In about 1925 negotiations began on the opening of a full-time aerodrome and in the late 1920s the Air Ministry built an airfield to the south of the town and the station which was opened on 29 September 1929; the first permanent aerodrome to be built in Yorkshire after Catterick.[1] During the Second World War, Thornaby came under the control of 18 group, Coastal Command, before this however it had come under Flying Training, Fighter and Bomber Commands, and post-war under Reserve and Fighter Commands, at this time (post-war) it was also used by the Royal Air Force Regiment. During the war a variety of tasks were carried out from RAF Thornaby, such as, attacks on targets in Europe, anti submarine patrols, operational training, strikes against enemy shipping, leaflet dropping and air sea rescue operations.

The last aircraft to leave RAF Thornaby (Hawker Hunter F6s) left on 1 October 1958 and hope faded for the further use of Thornaby as a regional airport on 23 February 1962 when all but 60 acres of land was purchased from the Air Ministry by the council; work began at once to transform the airfield and throughout the 1960s and 1970s it was extensively redeveloped with modern housing, a shopping centre, sports centre and an industrial estate (the first in the region).

The Spitfire on Thornaby Road

Today many symbols of Thornaby's aeronautical past remain with streets, buildings and pubs using names of RAF aircraft, stations and personnel. The Bader School (built on the former airfield) on Kintyre Drive was named after and opened by Sir Douglas Bader on 10 November 1971. In 1976 a stained glass window in St Paul's Church on Thornaby Road was dedicated to the RAF at Thornaby. In 1997 a statue was erected on Thornaby Road, it is dedicated to all who served at RAF Thornaby. In 2007 a full-size replica Spitfire aircraft was erected on the roundabout at the junction of Thornaby Road, Bader Avenue and Trenchard Avenue. Hidden beneath the roundabout is part of one of the three runways which used to run east to west.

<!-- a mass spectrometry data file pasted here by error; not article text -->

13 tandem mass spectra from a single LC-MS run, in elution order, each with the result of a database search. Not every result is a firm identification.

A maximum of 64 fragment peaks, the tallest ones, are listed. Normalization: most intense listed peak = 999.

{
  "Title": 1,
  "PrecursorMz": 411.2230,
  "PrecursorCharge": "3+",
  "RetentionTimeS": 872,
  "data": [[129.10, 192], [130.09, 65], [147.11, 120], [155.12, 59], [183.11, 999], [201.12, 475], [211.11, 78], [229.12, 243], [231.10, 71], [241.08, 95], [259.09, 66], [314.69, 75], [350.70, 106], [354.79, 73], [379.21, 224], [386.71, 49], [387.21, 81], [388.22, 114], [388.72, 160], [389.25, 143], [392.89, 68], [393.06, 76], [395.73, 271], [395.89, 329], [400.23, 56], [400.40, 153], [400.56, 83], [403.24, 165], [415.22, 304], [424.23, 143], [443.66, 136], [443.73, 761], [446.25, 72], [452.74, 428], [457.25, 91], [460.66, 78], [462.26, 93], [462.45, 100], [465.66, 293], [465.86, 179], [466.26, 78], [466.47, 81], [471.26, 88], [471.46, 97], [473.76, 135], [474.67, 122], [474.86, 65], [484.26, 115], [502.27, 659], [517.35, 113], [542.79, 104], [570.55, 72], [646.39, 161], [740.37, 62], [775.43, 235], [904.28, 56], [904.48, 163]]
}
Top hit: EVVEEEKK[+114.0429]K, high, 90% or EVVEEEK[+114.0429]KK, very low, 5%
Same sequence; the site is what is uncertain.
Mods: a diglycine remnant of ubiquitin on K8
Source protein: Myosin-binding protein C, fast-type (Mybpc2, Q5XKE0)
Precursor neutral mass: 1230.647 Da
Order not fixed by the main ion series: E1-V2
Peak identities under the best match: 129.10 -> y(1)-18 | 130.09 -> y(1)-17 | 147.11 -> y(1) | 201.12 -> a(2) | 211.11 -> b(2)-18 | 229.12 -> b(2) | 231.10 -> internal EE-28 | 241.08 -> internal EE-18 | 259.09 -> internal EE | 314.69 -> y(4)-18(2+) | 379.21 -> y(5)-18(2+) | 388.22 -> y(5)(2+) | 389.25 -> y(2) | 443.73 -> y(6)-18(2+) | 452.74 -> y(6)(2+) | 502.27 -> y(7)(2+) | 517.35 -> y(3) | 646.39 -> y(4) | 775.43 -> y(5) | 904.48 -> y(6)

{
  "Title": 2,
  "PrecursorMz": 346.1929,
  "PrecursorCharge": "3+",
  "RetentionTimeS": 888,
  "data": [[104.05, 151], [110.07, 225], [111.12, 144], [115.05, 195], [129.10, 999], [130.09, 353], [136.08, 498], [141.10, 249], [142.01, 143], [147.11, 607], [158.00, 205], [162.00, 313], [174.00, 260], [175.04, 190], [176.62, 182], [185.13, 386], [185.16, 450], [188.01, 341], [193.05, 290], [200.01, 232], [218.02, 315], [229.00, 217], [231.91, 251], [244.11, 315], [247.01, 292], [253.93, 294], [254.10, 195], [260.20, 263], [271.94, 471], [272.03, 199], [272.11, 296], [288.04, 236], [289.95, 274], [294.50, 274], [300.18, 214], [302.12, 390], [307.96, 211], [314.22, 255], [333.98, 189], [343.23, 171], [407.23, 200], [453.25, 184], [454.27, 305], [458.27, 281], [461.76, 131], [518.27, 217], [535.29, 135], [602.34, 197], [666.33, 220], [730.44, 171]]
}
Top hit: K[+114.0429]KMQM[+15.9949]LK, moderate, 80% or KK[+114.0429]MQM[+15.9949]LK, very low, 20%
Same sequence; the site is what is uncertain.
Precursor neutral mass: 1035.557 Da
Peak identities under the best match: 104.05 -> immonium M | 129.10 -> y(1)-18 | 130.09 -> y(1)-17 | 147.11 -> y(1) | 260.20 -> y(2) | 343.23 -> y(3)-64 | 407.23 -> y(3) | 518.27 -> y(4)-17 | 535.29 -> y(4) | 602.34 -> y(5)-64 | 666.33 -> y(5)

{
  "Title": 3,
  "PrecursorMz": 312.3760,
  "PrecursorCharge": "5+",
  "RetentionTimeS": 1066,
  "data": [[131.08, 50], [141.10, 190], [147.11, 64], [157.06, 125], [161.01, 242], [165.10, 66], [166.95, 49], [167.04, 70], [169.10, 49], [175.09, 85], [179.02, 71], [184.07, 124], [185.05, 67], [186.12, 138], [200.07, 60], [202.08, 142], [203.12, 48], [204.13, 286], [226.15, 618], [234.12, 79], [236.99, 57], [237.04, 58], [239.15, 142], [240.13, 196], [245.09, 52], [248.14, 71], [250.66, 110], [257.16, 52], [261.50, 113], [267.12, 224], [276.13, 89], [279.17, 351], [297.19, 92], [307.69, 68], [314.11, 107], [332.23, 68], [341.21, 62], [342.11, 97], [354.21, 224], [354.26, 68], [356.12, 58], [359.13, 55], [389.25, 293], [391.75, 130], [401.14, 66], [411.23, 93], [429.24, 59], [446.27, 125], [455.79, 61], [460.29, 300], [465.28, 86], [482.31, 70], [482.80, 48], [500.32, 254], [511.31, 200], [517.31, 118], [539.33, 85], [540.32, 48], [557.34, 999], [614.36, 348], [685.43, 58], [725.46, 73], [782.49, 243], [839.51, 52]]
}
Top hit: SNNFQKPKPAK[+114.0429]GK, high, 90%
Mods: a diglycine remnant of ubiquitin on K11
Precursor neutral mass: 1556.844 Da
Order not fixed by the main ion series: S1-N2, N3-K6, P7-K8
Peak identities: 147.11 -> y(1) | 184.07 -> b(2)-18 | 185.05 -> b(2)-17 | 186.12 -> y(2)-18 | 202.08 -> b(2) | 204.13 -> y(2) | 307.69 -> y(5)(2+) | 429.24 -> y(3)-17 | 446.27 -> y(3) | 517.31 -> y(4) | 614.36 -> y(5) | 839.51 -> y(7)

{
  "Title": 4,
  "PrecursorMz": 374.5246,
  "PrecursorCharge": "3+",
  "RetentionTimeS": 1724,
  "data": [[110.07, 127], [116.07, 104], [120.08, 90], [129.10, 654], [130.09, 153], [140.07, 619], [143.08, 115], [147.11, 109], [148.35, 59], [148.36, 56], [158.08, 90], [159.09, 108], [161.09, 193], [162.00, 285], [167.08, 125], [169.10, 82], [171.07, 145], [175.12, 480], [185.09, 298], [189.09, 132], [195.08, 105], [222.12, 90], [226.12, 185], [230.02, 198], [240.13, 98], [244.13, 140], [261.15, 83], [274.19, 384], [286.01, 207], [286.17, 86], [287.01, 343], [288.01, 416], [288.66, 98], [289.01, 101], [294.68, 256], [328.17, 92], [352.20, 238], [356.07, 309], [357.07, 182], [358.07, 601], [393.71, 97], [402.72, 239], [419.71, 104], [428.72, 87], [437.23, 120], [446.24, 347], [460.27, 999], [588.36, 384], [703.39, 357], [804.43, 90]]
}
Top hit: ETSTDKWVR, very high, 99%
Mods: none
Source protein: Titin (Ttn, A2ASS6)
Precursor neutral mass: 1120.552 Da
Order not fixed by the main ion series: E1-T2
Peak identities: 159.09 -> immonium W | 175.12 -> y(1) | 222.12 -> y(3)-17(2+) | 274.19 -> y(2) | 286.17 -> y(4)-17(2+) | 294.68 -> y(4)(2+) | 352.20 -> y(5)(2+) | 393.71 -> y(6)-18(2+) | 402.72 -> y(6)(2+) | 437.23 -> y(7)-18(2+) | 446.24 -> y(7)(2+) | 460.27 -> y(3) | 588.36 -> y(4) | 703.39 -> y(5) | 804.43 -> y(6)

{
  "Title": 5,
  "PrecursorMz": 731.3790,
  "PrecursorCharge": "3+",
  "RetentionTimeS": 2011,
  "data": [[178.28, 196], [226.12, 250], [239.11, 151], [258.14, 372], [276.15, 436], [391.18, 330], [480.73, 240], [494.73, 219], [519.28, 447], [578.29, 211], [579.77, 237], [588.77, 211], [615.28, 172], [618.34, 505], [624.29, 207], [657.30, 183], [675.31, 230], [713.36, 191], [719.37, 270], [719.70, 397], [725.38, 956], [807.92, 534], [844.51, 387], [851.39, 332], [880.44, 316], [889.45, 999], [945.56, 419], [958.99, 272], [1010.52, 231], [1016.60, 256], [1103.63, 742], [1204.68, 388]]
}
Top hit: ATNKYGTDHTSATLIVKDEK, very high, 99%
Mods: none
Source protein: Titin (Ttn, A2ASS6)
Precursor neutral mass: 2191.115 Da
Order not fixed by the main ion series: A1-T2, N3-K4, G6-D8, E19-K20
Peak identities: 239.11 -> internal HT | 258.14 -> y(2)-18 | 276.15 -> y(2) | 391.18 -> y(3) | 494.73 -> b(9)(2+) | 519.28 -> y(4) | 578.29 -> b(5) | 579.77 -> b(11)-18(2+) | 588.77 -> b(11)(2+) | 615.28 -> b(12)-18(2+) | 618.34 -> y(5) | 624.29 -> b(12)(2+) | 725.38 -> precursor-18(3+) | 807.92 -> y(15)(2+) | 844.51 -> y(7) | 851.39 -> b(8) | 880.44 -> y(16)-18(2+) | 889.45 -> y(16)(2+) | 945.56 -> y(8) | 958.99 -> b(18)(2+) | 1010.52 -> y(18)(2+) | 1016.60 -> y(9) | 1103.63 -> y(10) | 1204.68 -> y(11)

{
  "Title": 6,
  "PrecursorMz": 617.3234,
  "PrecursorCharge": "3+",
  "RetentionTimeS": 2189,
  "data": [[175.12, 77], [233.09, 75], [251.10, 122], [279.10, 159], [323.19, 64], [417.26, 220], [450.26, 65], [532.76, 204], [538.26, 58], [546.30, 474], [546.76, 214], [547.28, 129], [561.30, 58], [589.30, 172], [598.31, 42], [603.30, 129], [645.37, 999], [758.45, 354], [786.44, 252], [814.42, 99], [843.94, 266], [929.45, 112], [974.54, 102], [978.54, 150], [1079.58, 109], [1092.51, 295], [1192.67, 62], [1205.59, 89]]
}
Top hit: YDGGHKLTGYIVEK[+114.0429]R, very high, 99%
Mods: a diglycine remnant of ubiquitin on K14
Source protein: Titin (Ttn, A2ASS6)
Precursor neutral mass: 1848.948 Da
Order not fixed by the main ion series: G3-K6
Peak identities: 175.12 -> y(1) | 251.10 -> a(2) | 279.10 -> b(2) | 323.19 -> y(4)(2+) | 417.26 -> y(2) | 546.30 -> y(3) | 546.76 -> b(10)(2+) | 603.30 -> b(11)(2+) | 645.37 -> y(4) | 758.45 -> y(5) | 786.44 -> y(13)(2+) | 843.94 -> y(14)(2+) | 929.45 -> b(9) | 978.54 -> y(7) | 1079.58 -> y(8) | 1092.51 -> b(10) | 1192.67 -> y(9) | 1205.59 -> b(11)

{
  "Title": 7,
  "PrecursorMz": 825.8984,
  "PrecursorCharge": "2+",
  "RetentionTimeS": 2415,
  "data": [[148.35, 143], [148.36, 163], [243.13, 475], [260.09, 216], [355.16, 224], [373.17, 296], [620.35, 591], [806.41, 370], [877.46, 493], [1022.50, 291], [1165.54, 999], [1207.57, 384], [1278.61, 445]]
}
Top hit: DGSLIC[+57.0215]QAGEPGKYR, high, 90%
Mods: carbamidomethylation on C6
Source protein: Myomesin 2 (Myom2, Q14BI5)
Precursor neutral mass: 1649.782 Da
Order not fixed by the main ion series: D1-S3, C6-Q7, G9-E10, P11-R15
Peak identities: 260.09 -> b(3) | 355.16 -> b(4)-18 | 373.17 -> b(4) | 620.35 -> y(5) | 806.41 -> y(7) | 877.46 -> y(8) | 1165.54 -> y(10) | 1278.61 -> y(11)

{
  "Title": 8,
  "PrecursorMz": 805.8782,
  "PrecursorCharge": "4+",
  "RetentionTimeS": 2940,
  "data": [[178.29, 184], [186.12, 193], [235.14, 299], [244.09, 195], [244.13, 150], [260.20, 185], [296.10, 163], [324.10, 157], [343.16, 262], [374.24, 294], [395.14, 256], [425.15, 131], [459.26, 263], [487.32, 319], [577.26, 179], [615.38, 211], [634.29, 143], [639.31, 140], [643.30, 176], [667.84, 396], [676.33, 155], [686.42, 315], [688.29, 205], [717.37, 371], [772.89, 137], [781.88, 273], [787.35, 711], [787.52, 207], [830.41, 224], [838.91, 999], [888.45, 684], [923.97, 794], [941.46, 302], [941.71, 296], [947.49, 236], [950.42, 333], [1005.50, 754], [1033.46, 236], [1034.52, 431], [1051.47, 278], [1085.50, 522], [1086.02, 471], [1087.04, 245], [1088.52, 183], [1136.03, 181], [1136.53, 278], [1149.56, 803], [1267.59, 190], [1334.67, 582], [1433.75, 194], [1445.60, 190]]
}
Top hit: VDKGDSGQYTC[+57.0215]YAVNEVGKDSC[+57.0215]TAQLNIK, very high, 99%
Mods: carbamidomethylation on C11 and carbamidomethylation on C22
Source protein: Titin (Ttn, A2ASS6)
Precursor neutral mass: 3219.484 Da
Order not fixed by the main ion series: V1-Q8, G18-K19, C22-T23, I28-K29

On 10 November 2011 an RAF Search and Rescue Sea King Helicopter paid a three-hour visit to Bader primary to help celebrate the 40th anniversary of Sir Douglas Bader opening the school. The day of activities included a visit by representatives from RAF Leeming, the Commanding Officer at Catterick Garrison, Middlesbrough Armed Forces Careers Office and the Cleveland Mountain Rescue Team.


The heavy-engineering firm Head Wrightson was formerly a major employer in Thornaby-on-Tees.

The town today

The town has a good range of shops and other facilities, and there is a small market on Thursdays. Thornaby railway station serves the town.

Change is constant as the old Mandale Estate is demolished now housing built. The Pavilion shopping centre was redeveloped and reopened in 2009. Teesside Park in Thornaby was formerly a racecourse and is now a shopping park.

The town is home to Durham University's Queen's Campus; the one part of that university not in County Durham, if within sight of it.

In 2012 the Town Council bought Thornaby Town Hall from the Borough Council. The Hall (which dates from 1890-2) is a prominent landmark, but has been largely unoccupied since the reorganisation of local government in 1968.


Thornaby celebrates Yorkshire Day each year, in August.

The Thornaby Show takes place each year at the beginning of September, it is estimated that more than 10,000 people turn up over the course of the day.

Outside links

("Wikimedia Commons" has material
about Thornaby-on-Tees)


  1. Yorkshire Air Museum